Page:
My husband and I got into some financial trouble several years ago due to a job loss. We watched our credit card bills grow and our credit scores tank. It was a depressing time in our lives.
So we put away all the credit cards and changed to a cash-only lifestyle. Though it took a few years, my credit score is very close to 800 now. I went from being unable to qualify for credit to purchase a badly-needed new refrigerator, to opening up a mailbox full of credit card offers. I sleep much better now than I did then. Life is definitely much better with a good credit score.
My story is a reminder that having a good credit score — along with a good credit report — can affect all areas of your life. I mention credit reports because, as we all know by now, credit reports are no longer just about finances and loan rates. Everyone — from employers to insurance providers, prospective spouses to landlords — is using your credit information to make all kinds of judgments about you. Fair or not, it’s a trend that seems to be here to stay. So, working to keep your report healthy will help you in the long run. My advice is that you start by improving your credit score.
First of all, what’s considered a “good” credit score?
The average score in the U.S. is about 689 and a really good score is generally considered to be above 720 or so (scores range from 300-850).
And what’s the best way to get a good score?
- Manage your money carefully
- Pay your loans and bills on time
- Stay within your credit limits
- Borrow or charge only what you’re capable of paying back
Having a good score could help you do all of the following:
- Qualify for lower rates and better repayment terms on all your loans
- Buy or rent a home or apartment at a great rate
- Land a job
- Increase your borrowing capacity, which can increase your credit score by a few points
- Get a lower rate on a car lease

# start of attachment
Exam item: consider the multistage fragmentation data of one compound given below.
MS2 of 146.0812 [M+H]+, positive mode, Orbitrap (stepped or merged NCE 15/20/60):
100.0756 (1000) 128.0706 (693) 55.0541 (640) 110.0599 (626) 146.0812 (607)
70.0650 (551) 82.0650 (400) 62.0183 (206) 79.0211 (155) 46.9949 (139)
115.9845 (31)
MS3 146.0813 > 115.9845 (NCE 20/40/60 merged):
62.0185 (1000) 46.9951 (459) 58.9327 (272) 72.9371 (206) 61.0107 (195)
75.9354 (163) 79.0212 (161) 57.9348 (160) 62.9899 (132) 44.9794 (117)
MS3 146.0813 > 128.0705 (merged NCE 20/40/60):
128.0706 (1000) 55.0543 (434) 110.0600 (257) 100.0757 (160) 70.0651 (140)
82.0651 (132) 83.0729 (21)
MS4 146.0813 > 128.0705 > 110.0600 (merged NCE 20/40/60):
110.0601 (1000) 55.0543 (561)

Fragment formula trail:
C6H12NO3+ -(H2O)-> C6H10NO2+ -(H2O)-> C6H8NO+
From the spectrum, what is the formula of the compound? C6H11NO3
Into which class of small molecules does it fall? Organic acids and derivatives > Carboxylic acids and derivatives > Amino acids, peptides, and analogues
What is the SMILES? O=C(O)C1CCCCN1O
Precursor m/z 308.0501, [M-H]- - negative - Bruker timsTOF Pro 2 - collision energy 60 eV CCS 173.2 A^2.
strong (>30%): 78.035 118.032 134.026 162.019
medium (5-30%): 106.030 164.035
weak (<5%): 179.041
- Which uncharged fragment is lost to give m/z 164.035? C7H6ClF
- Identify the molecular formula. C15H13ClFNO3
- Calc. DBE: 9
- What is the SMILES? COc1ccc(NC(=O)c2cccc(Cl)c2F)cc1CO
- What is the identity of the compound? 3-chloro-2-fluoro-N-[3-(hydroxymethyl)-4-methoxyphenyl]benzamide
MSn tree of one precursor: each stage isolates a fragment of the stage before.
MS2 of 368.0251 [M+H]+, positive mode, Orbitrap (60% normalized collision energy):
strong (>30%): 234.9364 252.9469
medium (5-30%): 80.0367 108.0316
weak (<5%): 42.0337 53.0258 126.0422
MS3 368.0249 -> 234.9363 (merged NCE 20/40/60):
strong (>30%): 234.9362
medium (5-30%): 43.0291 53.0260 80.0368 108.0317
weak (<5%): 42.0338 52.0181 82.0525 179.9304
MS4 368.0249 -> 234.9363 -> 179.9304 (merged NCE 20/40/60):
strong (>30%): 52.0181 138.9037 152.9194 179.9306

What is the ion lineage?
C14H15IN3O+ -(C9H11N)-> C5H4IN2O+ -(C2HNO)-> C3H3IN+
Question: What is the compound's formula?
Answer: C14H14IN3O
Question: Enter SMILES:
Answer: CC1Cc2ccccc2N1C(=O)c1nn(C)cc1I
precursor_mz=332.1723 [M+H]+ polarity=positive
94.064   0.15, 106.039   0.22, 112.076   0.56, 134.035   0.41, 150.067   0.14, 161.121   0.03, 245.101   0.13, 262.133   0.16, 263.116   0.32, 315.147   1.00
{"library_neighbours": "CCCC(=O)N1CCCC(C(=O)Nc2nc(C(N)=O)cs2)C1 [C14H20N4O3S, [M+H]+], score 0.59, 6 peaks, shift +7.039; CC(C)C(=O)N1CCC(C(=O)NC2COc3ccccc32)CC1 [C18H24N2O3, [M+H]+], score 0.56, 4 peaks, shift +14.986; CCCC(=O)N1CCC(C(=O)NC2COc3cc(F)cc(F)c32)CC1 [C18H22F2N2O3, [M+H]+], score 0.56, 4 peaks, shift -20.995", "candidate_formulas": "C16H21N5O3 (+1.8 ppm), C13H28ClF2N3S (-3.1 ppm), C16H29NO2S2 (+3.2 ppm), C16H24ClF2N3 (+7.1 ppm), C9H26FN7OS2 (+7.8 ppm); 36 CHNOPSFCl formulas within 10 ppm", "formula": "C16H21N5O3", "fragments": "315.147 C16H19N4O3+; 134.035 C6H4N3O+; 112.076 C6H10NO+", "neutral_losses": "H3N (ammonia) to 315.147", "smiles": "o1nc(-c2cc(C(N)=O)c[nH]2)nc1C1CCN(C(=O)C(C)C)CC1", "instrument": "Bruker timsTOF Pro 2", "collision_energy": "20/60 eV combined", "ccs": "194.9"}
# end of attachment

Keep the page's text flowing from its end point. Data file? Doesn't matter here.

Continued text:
- Qualify for a lower weekly rate on a vacation rental
- Receive offers for credit cards with valuable rewards programs, free gifts, and cash back deals
- Get better car insurance rates — studies show that people with bad credit tend to file more claims so they get penalized with higher insurance premiums
- Get married! (Some people check the credit score of people they hope to marry)
If your financial situation has been a mess and you’re just crawling out of a really bad credit score, raising it a few points can help. You may find that you can:
- Get a cell phone without a security deposit
- Have utilities turned on when you move without first having to place a large cash deposit
- Have more options about where you can live
- Qualify for a credit card with an interest rate in the teens rather than the 20 to 30% range
I’ve been on both ends of the spectrum with my credit score and I can tell you that it’s better to have a high one. And if you do mess up and miss a payment? It won’t hurt you nearly as much if you have a great score to start with.
If your score is above average, that’s great. If not, start working on improving it today. I promise you’ll enjoy life a lot more.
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